Yeghiazariantz is leading efforts to restore
the Shushi mosque.
The tumbledown mosque of the 19th century in
Nagorno-Karabagh will soon become a museum and
a gallery of various religions' history and culture.
The Paris based Chene (hearth) benevolent organization
has undertaken the reconstruction of one of the
three mosques in Shushi, which is in poorest condition.
(The organization has conducted other works, such
as restoration of schools and hospitals in Karabagh.)
The initiator of the project, Chene representative
in Armenia Oshin Yeghiazariantz says that Shushi
has always been a crossroad of different cultures
and its architecture reflects the cultural elements
of the nations who lived there.
"The idea of the mosque's restoration captured
me a long time ago. The mosque as a church is
a house of a God," Yeghiazariantz says. "To
respect your culture you should learn to respect
the culture of other people too."
Chene is planning to initially invest $40,000
for the restoration and hopes to finish next year.
The mosque's minaret roof and façade will
be renovated and the storehouse will be constructed
in its backyard.
The idea of mosque reconstruction could be considered
controversial, taking into account the systematic
destruction of ancient Armenian monuments and
relics in Azerbaijani territory.
For the recent couple of years the Armenian Government
especially intensified its effords to prevent
the destruction of khachkars (cross stones) in
the ancient cemetery of Jugha, in the southern
of Nakhichevan, Azerbaijan.
But neither the effords of Armenian Government,
nor the visit of UNESCO delegation to the region
had a positive effect. At present only few khachkars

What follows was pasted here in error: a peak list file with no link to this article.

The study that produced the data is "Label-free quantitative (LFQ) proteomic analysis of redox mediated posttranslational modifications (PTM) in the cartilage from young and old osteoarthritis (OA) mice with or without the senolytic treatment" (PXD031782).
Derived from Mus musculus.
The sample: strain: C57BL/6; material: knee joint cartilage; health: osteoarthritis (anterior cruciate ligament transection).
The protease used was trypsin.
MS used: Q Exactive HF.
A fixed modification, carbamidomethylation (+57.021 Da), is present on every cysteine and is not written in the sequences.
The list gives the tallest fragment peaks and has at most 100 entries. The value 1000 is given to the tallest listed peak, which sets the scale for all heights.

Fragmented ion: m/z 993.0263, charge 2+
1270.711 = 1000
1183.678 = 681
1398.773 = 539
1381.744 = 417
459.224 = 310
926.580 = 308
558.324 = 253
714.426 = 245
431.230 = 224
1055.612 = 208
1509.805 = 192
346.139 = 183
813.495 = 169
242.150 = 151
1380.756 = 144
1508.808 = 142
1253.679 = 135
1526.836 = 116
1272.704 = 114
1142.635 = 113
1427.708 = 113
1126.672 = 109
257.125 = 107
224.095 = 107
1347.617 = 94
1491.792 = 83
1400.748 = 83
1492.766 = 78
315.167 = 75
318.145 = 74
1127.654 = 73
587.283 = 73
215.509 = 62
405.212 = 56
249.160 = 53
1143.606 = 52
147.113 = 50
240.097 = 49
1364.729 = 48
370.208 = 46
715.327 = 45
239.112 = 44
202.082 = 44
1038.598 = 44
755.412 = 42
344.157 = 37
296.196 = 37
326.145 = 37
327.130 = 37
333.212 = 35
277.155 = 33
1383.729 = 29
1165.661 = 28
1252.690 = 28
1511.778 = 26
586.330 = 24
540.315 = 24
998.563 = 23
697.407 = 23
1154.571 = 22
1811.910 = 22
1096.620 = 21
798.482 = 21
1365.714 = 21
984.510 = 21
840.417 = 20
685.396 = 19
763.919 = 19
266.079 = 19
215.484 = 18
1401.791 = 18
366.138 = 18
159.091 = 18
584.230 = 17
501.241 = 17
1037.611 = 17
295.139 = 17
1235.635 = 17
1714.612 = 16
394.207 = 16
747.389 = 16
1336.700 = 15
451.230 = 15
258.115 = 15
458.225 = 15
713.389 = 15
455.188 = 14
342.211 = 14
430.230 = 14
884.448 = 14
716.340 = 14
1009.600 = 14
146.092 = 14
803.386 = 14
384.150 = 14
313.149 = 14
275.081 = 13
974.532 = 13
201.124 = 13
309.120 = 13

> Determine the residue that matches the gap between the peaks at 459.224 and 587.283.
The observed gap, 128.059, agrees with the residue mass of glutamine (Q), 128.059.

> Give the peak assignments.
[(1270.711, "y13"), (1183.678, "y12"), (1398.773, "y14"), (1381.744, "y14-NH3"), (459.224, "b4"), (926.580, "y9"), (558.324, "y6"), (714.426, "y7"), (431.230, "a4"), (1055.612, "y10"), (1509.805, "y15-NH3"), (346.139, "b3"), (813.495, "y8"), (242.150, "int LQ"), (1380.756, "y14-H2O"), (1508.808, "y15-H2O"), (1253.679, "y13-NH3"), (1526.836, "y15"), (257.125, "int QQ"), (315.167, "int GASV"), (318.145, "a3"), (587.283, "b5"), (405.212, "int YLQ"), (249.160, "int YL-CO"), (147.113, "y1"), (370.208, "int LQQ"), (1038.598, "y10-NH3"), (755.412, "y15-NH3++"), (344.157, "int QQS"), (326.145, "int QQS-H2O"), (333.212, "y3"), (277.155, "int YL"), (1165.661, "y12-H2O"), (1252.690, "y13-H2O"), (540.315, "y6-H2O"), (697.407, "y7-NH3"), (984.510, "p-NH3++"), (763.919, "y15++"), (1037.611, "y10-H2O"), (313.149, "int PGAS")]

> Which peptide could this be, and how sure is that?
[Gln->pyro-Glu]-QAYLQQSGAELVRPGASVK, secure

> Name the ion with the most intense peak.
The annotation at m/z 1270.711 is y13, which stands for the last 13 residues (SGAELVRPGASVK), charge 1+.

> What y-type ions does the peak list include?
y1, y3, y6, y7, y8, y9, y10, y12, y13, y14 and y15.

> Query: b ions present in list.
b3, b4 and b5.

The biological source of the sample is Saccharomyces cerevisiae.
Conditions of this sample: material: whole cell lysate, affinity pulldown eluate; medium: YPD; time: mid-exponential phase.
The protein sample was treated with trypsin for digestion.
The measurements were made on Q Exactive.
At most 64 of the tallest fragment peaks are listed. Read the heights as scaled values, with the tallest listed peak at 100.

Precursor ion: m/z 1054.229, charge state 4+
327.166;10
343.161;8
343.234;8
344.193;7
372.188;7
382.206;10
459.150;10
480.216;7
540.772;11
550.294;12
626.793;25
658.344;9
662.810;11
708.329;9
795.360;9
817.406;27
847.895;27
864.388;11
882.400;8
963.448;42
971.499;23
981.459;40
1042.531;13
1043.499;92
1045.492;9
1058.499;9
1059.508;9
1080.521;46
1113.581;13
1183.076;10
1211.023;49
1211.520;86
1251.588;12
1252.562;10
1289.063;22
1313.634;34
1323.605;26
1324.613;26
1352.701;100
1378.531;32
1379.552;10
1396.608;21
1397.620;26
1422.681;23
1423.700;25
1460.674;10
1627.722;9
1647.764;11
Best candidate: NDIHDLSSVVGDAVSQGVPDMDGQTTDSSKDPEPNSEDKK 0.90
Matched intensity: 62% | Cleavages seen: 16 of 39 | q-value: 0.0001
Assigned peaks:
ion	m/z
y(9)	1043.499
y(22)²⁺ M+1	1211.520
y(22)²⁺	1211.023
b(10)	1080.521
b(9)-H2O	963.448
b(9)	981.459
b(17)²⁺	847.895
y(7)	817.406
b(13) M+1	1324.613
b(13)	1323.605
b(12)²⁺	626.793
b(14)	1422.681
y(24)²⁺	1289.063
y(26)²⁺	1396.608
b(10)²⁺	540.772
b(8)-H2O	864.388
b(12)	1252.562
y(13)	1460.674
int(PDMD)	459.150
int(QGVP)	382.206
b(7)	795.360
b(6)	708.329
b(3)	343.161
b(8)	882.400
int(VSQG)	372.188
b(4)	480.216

remained in Jugha out of the original 10,000.
But most people who found the project of mosque
renovation apolitical say that it is worthwhile.
The old timers of Shushi say that the mosque
was not used for its direct purposes, or at least
they know the other story about it.
Harus Hakobyan, a 72-year old Shushi resident
says that during the Soviet times the mosques
as well as churches were banned by Communists.
"This mosque was used as a state marriage
register office. Many Karabagh residents registered
here for their marriage," she says.
"I believe since Shushi was liberated and
returned back to Armenians we should be tolerant
to the memory of those people who built it."
Though the mosque is abandoned and ruined it
is fenced by the decision of Nagorno-Karabagh
The head of Karabagh Diocese Archibishop Pargev
says he is also against its destruction.
The sign on its entrance says that it is a historical
monument and is under the protection of the Government.
Greta Mirzoyan the head of the public organization
"Soldiers' Mothers" is one of the activists
to prevent the destruction of Armenian historical
and cultural monuments on Azerbaijani territory.
She believes that the reconstruction of a mosque
should become a model of tolerance to other people's
culture and history throughout the Caucasus region.
"The destruction of Armenian cemeteries
or graves in Azerbaijan is a part of Azerbaijani
state policy directed to remove all the evidences
of Armenian presence in the region. But vandalism
is never appreciated by history," she says.
According to the initiators of the project the
restored mosque will be a picture gallery and
museum of folk art. The representations of various
spiritual religions will have a chance to give
lectures on theological and philosophical issues.
"We call to all people to put culture over
politics," Yeghiazariantz says. "We
should join our effords to preserve cultural heritage.
The geopolitics should not prompt us to destroy.
The Caucasus should become a peaceful region and
its people should learn to live together."